• They are constantly launching rockets with new satellites for increased global coverage


  • Starlink Mobile receives the lowest priority which may lead to abysmal internet speeds in certain areas or at certain times of day.
  • Starlink Mobile Priority can get very expensive depending on your data needs
  • They’re constantly changing plans, pricing, and service tiers
Starlink for RVs: Everything You Need To Know 5

If you work from your RV, having quality internet is essential. Otherwise, you could miss important meetings or deadlines or just not be able to get your work done. So is Starlink up to the task? 

As in almost all cases when it comes to mobile internet options: it depends. This depends on your location, obstructions, what internet speed you need or how much data you need, and the service plan you’re on. 

If you rely on the internet to work from your RV, there won’t be a one-size-fits-all type of internet that’s perfect for you. In most cases, you will need redundancies – aka multiple internet options so you have a couple of fall-backs if others fail. And then a backup plan for that, like a coffee shop or local library. 

Now that we’ve covered what Starlink for RVs is and the different plans available, let’s dive a bit deeper into what you need to know about using Starlink. 

How Fast Is It? 

Starlink for RVs: Everything You Need To Know 6

Note that the photo above says “Expected speeds per service plan:”, and not “Guaranteed speeds”. 

The expected speeds for the mobile plans are as follows: 


  • Download: 5-50 Mbps
  • Upload: 2-10 Mbps
  • Latency: <99 ms unless in remote locations

Mobile Priority: 

  • Download: 40-220 Mbps
  • Upload: 8-25 Mbps
  • Latency: <99 ms unless in remote locations.

As various users in Starlink Facebook groups have noted, speeds may range from much higher than the upper limits noted here for regular mobile, and at times, very low. 

It depends on where you are and how congested the network is, as is the case with many forms of RV internet.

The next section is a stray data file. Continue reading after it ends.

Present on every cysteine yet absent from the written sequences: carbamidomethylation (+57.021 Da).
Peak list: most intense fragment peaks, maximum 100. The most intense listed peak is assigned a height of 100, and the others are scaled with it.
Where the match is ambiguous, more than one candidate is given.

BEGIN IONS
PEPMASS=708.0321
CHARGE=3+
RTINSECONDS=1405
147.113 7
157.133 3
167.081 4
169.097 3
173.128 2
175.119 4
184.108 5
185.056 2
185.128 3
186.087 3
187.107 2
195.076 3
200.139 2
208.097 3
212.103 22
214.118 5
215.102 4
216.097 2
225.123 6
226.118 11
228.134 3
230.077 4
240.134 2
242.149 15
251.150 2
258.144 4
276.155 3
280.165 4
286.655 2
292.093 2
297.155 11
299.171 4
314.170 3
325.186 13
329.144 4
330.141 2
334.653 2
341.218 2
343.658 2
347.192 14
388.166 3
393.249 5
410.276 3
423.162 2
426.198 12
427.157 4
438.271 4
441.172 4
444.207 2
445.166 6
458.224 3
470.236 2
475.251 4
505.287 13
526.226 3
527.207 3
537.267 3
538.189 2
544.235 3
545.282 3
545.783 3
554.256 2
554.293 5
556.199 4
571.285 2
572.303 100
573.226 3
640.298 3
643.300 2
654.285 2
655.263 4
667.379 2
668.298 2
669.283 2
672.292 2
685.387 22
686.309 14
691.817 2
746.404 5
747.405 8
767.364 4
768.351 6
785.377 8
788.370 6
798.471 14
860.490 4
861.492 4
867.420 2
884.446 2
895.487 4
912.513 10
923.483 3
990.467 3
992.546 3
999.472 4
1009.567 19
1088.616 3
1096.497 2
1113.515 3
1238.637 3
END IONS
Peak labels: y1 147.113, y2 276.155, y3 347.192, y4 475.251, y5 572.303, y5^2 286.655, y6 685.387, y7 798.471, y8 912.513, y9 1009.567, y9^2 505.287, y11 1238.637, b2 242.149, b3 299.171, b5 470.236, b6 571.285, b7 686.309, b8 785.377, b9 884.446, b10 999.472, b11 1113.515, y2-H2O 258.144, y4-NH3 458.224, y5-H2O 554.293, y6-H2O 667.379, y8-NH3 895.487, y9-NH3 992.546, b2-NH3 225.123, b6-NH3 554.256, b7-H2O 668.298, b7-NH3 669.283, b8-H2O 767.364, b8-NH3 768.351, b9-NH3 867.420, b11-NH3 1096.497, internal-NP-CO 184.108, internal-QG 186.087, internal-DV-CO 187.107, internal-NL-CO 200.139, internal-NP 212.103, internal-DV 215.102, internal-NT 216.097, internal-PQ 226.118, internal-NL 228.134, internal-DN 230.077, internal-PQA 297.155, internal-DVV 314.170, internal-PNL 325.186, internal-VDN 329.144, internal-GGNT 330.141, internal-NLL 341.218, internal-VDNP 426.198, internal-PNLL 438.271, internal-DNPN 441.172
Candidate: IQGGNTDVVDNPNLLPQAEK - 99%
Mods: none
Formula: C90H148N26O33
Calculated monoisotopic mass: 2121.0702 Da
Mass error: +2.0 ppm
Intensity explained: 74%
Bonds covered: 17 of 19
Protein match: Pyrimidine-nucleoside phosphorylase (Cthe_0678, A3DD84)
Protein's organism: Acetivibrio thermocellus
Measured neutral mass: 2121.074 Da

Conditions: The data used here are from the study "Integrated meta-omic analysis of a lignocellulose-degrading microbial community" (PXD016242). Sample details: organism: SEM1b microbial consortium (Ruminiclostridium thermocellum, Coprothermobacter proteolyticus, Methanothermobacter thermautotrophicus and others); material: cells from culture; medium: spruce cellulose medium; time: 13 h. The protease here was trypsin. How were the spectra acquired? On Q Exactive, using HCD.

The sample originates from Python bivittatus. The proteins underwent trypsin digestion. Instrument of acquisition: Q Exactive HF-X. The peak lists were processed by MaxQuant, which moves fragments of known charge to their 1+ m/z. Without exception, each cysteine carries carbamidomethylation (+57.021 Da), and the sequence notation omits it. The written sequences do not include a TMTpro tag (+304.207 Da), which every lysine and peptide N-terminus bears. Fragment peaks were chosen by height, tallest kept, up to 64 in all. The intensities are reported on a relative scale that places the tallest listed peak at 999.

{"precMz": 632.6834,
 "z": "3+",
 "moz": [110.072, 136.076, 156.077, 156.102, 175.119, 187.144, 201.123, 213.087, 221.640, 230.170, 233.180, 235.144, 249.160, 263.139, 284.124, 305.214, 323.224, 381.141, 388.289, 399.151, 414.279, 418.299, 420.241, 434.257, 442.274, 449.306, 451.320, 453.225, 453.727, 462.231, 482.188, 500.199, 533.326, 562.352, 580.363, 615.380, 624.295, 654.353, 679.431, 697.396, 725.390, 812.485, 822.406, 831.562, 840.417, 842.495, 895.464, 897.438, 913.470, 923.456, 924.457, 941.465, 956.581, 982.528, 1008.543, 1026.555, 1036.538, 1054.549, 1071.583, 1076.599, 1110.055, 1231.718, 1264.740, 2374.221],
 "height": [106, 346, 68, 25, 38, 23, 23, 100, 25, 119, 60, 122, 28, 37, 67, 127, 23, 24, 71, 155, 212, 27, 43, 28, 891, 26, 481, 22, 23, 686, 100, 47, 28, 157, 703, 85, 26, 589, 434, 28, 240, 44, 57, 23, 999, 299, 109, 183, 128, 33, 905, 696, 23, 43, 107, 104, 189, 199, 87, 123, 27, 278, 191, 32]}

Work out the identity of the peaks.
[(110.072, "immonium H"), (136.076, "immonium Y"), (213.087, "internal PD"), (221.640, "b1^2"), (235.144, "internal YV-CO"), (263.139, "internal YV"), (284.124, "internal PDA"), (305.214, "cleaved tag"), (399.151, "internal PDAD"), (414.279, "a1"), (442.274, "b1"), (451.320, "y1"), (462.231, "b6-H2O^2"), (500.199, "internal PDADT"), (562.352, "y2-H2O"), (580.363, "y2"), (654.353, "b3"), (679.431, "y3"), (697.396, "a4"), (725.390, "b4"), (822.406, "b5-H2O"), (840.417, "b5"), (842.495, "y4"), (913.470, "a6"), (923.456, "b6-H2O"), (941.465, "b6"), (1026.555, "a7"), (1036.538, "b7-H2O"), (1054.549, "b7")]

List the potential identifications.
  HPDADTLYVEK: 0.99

Here’s another notice from their specifications page which you can also access at this link.

Starlink for RVs: Everything You Need To Know 7

According to the website, Starlink Mobile plans can be used in motion up to 10mph, and Starlink Mobile Priority can be used in motion at any speed. 

The only dish that Starlink has approved for use in motion is the $2,500 High Performance dish, but some users have had success using the regular $599 dish in motion as well. 

Only time will tell if this continues to be the case, as Starlink is constantly updating their terms and adding new functionality to their system. 

How Do You Set it Up?  

Starlink RV internet is surprisingly simple to set up every time you arrive at a new campsite, which is part of the reason it’s such a great option for RVers. 

The Starlink Kit comes with the dish, base, cables, and router. 

The router plugs in to AC power inside your RV and the cable runs from the router to the dish, outside your RV. 

If you’re worried about drilling a hole to run a cable outside, you don’t have to. 

Many RVers will run the cable through an RV window with a soft gasket (so they can still close it securely), or run it under a slide out opening, and these options seem to work well. 

When you arrive at a new location, find an area with an unobstructed view of the sky and place your dish. The dish automatically searches for satellites, so don’t ever try to adjust the dish manually.

Then, connect the dish cable to your router and connect your router to power, then use your phone to connect to the Starlink App. 

Your dish will calibrate and search for connection points in the sky and once it finds a connection, it will point itself at the satellite and you’ll be done. 

You can read the setup instructions on their website here, and watch the video above for a walkthrough.

Starlink for RVs: Everything You Need To Know 8

If you’re always plugged into shore power, then powering up your Starlink shouldn’t be a problem. 

However, if you like to head off the beaten path and boondock or dry camp, you’ll need to consider how you will power your Starlink internet setup. 

The Starlink router needs to plug into 120v AC power and when running constantly, it will use quite a bit of power. 

On average, the standard rectangular Starlink dish setup consumes between 1.2 to 1.8 kilowatt hours of power in a 24-hour period. On the low end, this will consume almost all the power in a 100ah lithium battery or a 200ah lead acid battery in a 24-hour period. 

So unless you have a robust battery bank or a way to recharge your batteries quickly, you’ll eat up a lot of power using the Starlink. Of course, you don’t have to leave it on 24/7, so that will save some power.